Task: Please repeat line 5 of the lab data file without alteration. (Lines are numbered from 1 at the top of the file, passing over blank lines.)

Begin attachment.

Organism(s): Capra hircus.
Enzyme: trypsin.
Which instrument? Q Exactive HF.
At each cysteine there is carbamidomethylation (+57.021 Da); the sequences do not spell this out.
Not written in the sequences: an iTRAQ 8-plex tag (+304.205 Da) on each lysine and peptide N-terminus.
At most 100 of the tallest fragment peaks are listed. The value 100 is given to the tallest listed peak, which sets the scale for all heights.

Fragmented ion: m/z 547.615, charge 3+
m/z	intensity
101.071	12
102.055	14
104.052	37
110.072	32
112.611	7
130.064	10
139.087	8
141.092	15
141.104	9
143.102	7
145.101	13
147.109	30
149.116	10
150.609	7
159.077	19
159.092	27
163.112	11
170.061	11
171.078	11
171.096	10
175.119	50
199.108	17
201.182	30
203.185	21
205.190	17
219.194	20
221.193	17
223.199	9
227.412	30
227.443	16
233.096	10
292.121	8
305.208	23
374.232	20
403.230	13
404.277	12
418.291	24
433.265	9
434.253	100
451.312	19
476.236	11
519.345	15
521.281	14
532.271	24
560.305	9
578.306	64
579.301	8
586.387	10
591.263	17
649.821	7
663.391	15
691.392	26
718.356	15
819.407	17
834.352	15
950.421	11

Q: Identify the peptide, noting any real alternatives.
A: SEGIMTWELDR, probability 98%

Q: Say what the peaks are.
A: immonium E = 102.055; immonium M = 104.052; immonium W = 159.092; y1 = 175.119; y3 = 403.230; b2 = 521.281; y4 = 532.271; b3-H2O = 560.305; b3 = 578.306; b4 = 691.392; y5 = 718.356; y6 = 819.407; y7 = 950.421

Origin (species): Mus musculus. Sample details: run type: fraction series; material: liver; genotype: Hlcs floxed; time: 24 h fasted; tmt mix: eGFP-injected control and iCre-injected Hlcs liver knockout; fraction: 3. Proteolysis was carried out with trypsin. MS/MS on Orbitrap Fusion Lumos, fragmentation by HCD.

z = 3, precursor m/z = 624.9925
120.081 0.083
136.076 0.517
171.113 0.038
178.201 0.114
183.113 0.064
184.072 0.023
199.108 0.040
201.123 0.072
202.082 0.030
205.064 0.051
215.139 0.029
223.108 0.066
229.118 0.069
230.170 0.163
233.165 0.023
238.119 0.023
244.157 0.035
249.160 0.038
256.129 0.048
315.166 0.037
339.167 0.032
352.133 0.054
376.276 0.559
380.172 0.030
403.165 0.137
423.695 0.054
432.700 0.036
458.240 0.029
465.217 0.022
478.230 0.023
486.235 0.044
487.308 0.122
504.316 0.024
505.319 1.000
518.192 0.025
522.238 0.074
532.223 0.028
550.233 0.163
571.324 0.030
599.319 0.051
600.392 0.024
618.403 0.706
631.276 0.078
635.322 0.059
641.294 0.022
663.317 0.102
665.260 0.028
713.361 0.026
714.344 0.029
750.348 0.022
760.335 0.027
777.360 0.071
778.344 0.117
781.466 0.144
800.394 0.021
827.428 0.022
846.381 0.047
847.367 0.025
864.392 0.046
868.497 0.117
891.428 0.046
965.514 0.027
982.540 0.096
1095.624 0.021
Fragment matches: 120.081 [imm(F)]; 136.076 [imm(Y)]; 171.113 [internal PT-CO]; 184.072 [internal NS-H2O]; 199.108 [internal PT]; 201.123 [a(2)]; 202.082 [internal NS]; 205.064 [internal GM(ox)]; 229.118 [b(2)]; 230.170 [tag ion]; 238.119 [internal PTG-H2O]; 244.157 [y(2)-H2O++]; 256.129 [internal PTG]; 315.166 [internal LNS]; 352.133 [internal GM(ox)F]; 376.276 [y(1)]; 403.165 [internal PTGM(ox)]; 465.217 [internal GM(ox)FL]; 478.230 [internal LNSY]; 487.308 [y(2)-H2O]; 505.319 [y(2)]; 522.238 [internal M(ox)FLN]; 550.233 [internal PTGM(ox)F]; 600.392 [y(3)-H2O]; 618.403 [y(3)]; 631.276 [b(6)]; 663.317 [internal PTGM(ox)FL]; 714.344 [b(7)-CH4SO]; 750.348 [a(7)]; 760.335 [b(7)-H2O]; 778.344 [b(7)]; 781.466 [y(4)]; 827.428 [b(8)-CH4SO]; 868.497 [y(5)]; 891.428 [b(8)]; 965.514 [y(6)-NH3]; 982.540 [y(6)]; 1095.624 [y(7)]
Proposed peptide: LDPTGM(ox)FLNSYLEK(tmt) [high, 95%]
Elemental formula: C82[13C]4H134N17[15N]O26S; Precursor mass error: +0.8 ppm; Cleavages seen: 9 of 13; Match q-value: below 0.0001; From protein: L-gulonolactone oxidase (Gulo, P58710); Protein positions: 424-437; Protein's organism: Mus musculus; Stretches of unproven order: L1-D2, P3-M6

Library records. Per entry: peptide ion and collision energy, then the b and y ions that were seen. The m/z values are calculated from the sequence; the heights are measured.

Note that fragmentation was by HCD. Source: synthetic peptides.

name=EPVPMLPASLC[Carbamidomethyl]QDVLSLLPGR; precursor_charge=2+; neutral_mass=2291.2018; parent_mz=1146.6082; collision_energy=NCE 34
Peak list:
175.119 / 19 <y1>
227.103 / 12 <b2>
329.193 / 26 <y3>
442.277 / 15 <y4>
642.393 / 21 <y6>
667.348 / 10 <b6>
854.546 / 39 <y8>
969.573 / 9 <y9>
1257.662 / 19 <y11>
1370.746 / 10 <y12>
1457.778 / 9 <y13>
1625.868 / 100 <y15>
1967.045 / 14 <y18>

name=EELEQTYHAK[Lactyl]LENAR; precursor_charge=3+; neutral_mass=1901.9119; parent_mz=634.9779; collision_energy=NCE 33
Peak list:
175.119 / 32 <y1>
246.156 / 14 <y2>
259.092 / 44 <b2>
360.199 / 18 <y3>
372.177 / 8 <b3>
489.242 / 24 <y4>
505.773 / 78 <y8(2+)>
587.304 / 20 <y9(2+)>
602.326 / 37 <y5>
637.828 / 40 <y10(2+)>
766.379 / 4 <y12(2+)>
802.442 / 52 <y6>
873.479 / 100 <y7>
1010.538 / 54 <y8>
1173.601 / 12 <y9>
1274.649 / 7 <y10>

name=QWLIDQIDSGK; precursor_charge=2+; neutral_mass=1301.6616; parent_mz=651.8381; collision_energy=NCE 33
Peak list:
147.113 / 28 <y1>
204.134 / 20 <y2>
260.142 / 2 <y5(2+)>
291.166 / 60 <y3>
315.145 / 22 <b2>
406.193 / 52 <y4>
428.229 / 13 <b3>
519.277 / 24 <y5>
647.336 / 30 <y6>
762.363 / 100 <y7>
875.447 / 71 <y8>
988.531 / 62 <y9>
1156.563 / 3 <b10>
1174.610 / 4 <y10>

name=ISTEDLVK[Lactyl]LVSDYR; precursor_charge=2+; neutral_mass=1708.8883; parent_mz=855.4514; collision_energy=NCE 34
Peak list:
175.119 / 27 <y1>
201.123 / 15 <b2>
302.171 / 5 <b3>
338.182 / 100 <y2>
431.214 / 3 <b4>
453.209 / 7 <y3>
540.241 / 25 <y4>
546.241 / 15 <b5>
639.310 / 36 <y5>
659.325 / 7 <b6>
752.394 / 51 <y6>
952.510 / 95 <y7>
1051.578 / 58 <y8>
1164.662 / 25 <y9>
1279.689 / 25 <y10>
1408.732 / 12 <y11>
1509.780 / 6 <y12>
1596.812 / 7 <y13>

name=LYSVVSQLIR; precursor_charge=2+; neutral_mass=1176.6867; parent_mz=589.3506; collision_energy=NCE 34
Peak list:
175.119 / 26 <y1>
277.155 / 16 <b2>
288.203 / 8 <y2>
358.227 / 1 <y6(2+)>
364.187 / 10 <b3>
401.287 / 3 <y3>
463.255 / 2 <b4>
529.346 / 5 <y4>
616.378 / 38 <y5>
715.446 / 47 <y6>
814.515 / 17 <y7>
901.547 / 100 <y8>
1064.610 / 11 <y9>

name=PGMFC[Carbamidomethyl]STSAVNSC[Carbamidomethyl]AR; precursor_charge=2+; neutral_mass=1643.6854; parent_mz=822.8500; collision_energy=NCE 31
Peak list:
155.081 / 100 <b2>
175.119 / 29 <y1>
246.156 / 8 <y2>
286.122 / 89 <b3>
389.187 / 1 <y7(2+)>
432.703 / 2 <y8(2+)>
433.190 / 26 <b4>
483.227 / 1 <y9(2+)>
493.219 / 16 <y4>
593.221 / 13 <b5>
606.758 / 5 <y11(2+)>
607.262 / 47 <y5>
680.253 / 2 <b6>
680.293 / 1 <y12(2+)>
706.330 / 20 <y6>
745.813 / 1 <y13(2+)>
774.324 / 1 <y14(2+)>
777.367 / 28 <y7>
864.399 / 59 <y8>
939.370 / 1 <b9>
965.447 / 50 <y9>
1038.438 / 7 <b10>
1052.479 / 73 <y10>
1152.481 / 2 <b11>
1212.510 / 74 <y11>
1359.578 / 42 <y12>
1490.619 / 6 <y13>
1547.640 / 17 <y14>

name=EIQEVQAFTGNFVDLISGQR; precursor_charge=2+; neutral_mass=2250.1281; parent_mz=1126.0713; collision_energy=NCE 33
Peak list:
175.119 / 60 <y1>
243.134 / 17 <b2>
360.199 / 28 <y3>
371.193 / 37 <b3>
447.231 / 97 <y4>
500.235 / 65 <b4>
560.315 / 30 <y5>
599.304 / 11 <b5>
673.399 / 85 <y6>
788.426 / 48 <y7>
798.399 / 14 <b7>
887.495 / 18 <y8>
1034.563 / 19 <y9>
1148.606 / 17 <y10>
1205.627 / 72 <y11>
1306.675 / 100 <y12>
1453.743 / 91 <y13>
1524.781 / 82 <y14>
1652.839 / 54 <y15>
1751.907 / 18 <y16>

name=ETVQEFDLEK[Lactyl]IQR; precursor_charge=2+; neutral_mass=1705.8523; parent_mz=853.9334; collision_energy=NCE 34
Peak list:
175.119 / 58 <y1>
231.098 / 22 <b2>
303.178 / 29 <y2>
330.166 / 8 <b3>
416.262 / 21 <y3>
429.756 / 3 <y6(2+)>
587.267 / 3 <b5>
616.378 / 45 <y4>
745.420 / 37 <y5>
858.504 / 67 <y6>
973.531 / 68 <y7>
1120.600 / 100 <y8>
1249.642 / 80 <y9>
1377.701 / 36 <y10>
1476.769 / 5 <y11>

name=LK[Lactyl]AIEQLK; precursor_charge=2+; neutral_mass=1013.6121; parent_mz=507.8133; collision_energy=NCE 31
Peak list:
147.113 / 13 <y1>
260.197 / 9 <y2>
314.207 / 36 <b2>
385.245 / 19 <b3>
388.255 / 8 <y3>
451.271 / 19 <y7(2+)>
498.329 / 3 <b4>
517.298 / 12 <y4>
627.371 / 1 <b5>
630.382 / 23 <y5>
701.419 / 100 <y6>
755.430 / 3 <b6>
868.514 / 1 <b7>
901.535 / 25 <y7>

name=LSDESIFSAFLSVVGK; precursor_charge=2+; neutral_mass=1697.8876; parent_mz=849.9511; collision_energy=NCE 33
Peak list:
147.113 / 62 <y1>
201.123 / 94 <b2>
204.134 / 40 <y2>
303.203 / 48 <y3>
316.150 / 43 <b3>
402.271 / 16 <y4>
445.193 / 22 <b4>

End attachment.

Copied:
Not written in the sequences: an iTRAQ 8-plex tag (+304.205 Da) on each lysine and peptide N-terminus.